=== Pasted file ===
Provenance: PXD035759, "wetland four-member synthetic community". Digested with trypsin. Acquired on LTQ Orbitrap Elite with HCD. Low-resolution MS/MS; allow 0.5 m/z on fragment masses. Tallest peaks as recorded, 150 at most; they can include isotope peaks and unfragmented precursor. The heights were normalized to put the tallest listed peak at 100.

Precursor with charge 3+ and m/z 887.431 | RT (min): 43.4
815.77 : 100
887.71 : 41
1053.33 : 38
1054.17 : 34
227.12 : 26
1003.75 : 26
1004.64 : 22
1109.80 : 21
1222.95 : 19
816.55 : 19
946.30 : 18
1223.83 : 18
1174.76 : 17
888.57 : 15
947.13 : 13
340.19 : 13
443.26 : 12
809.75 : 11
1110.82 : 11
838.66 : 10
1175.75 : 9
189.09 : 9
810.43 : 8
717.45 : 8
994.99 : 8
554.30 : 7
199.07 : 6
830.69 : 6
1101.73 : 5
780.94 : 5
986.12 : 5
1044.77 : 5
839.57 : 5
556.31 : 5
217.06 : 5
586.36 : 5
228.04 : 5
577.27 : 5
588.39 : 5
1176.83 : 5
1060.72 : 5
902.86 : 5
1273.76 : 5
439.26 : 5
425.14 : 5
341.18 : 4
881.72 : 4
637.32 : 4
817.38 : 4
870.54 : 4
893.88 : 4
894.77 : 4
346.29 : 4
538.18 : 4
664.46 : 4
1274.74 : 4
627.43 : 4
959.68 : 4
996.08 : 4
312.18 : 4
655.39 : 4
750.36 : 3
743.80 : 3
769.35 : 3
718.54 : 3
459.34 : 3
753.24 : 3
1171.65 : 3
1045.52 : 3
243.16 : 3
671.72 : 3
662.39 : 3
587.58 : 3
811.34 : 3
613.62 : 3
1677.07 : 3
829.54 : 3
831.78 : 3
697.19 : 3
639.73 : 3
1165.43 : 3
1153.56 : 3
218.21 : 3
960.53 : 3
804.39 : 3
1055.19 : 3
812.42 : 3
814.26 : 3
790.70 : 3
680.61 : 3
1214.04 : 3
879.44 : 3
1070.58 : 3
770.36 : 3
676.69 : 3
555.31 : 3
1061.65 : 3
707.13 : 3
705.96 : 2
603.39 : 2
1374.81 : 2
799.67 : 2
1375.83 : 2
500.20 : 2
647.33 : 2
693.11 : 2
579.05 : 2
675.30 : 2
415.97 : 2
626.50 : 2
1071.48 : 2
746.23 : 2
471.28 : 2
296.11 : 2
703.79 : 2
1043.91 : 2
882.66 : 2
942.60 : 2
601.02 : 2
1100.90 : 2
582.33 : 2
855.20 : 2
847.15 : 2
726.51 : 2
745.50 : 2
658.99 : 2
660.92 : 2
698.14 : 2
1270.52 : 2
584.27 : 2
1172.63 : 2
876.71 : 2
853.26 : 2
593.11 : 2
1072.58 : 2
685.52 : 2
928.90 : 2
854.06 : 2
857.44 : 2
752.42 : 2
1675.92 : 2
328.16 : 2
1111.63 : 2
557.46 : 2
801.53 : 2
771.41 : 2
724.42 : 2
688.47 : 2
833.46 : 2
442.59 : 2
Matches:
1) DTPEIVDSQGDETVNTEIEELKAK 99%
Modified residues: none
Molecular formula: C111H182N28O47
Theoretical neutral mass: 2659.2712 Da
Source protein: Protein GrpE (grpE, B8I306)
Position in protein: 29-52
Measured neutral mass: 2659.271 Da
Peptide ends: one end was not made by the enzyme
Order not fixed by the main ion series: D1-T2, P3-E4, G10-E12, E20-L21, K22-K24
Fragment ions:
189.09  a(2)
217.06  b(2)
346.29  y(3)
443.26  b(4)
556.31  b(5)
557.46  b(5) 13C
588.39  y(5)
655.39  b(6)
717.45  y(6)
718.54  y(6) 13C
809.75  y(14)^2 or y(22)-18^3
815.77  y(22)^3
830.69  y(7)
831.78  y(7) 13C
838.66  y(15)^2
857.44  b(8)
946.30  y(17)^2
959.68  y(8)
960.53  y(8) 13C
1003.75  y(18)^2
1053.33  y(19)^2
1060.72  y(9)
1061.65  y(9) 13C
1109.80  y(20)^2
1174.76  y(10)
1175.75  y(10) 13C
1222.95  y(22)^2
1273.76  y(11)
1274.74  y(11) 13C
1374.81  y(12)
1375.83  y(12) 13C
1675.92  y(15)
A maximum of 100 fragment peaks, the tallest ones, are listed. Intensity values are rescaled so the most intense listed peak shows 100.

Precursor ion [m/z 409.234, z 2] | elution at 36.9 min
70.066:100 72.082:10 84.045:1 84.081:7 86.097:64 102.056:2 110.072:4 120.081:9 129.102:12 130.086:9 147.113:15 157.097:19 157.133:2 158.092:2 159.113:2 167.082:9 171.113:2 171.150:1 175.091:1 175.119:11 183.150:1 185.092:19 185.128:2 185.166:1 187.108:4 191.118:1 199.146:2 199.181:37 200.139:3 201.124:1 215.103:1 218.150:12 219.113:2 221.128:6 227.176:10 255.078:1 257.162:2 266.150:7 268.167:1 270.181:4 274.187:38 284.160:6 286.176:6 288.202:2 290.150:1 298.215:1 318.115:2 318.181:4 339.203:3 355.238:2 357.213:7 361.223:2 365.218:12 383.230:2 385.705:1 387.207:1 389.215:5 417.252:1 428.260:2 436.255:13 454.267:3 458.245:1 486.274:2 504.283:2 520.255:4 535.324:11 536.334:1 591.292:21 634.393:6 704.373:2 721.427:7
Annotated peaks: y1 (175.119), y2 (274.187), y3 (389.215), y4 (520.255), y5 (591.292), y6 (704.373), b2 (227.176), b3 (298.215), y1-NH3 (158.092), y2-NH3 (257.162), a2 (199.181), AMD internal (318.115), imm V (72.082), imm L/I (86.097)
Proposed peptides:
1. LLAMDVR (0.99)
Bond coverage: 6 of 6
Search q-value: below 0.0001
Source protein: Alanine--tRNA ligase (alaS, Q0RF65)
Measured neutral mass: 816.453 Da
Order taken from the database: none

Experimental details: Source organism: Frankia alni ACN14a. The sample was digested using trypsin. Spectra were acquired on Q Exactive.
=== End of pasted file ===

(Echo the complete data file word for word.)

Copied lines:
Provenance: PXD035759, "wetland four-member synthetic community". Digested with trypsin. Acquired on LTQ Orbitrap Elite with HCD. Low-resolution MS/MS; allow 0.5 m/z on fragment masses. Tallest peaks as recorded, 150 at most; they can include isotope peaks and unfragmented precursor. The heights were normalized to put the tallest listed peak at 100.

Precursor with charge 3+ and m/z 887.431 | RT (min): 43.4
815.77 : 100
887.71 : 41
1053.33 : 38
1054.17 : 34
227.12 : 26
1003.75 : 26
1004.64 : 22
1109.80 : 21
1222.95 : 19
816.55 : 19
946.30 : 18
1223.83 : 18
1174.76 : 17
888.57 : 15
947.13 : 13
340.19 : 13
443.26 : 12
809.75 : 11
1110.82 : 11
838.66 : 10
1175.75 : 9
189.09 : 9
810.43 : 8
717.45 : 8
994.99 : 8
554.30 : 7
199.07 : 6
830.69 : 6
1101.73 : 5
780.94 : 5
986.12 : 5
1044.77 : 5
839.57 : 5
556.31 : 5
217.06 : 5
586.36 : 5
228.04 : 5
577.27 : 5
588.39 : 5
1176.83 : 5
1060.72 : 5
902.86 : 5
1273.76 : 5
439.26 : 5
425.14 : 5
341.18 : 4
881.72 : 4
637.32 : 4
817.38 : 4
870.54 : 4
893.88 : 4
894.77 : 4
346.29 : 4
538.18 : 4
664.46 : 4
1274.74 : 4
627.43 : 4
959.68 : 4
996.08 : 4
312.18 : 4
655.39 : 4
750.36 : 3
743.80 : 3
769.35 : 3
718.54 : 3
459.34 : 3
753.24 : 3
1171.65 : 3
1045.52 : 3
243.16 : 3
671.72 : 3
662.39 : 3
587.58 : 3
811.34 : 3
613.62 : 3
1677.07 : 3
829.54 : 3
831.78 : 3
697.19 : 3
639.73 : 3
1165.43 : 3
1153.56 : 3
218.21 : 3
960.53 : 3
804.39 : 3
1055.19 : 3
812.42 : 3
814.26 : 3
790.70 : 3
680.61 : 3
1214.04 : 3
879.44 : 3
1070.58 : 3
770.36 : 3
676.69 : 3
555.31 : 3
1061.65 : 3
707.13 : 3
705.96 : 2
603.39 : 2
1374.81 : 2
799.67 : 2
1375.83 : 2
500.20 : 2
647.33 : 2
693.11 : 2
579.05 : 2
675.30 : 2
415.97 : 2
626.50 : 2
1071.48 : 2
746.23 : 2
471.28 : 2
296.11 : 2
703.79 : 2
1043.91 : 2
882.66 : 2
942.60 : 2
601.02 : 2
1100.90 : 2
582.33 : 2
855.20 : 2
847.15 : 2
726.51 : 2
745.50 : 2
658.99 : 2
660.92 : 2
698.14 : 2
1270.52 : 2
584.27 : 2
1172.63 : 2
876.71 : 2
853.26 : 2
593.11 : 2
1072.58 : 2
685.52 : 2
928.90 : 2
854.06 : 2
857.44 : 2
752.42 : 2
1675.92 : 2
328.16 : 2
1111.63 : 2
557.46 : 2
801.53 : 2
771.41 : 2
724.42 : 2
688.47 : 2
833.46 : 2
442.59 : 2
Matches:
1) DTPEIVDSQGDETVNTEIEELKAK 99%
Modified residues: none
Molecular formula: C111H182N28O47
Theoretical neutral mass: 2659.2712 Da
Source protein: Protein GrpE (grpE, B8I306)
Position in protein: 29-52
Measured neutral mass: 2659.271 Da
Peptide ends: one end was not made by the enzyme
Order not fixed by the main ion series: D1-T2, P3-E4, G10-E12, E20-L21, K22-K24
Fragment ions:
189.09  a(2)
217.06  b(2)
346.29  y(3)
443.26  b(4)
556.31  b(5)
557.46  b(5) 13C
588.39  y(5)
655.39  b(6)
717.45  y(6)
718.54  y(6) 13C
809.75  y(14)^2 or y(22)-18^3
815.77  y(22)^3
830.69  y(7)
831.78  y(7) 13C
838.66  y(15)^2
857.44  b(8)
946.30  y(17)^2
959.68  y(8)
960.53  y(8) 13C
1003.75  y(18)^2
1053.33  y(19)^2
1060.72  y(9)
1061.65  y(9) 13C
1109.80  y(20)^2
1174.76  y(10)
1175.75  y(10) 13C
1222.95  y(22)^2
1273.76  y(11)
1274.74  y(11) 13C
1374.81  y(12)
1375.83  y(12) 13C
1675.92  y(15)
A maximum of 100 fragment peaks, the tallest ones, are listed. Intensity values are rescaled so the most intense listed peak shows 100.

Precursor ion [m/z 409.234, z 2] | elution at 36.9 min
70.066:100 72.082:10 84.045:1 84.081:7 86.097:64 102.056:2 110.072:4 120.081:9 129.102:12 130.086:9 147.113:15 157.097:19 157.133:2 158.092:2 159.113:2 167.082:9 171.113:2 171.150:1 175.091:1 175.119:11 183.150:1 185.092:19 185.128:2 185.166:1 187.108:4 191.118:1 199.146:2 199.181:37 200.139:3 201.124:1 215.103:1 218.150:12 219.113:2 221.128:6 227.176:10 255.078:1 257.162:2 266.150:7 268.167:1 270.181:4 274.187:38 284.160:6 286.176:6 288.202:2 290.150:1 298.215:1 318.115:2 318.181:4 339.203:3 355.238:2 357.213:7 361.223:2 365.218:12 383.230:2 385.705:1 387.207:1 389.215:5 417.252:1 428.260:2 436.255:13 454.267:3 458.245:1 486.274:2 504.283:2 520.255:4 535.324:11 536.334:1 591.292:21 634.393:6 704.373:2 721.427:7
Annotated peaks: y1 (175.119), y2 (274.187), y3 (389.215), y4 (520.255), y5 (591.292), y6 (704.373), b2 (227.176), b3 (298.215), y1-NH3 (158.092), y2-NH3 (257.162), a2 (199.181), AMD internal (318.115), imm V (72.082), imm L/I (86.097)
Proposed peptides:
1. LLAMDVR (0.99)
Bond coverage: 6 of 6
Search q-value: below 0.0001
Source protein: Alanine--tRNA ligase (alaS, Q0RF65)
Measured neutral mass: 816.453 Da
Order taken from the database: none

Experimental details: Source organism: Frankia alni ACN14a. The sample was digested using trypsin. Spectra were acquired on Q Exactive.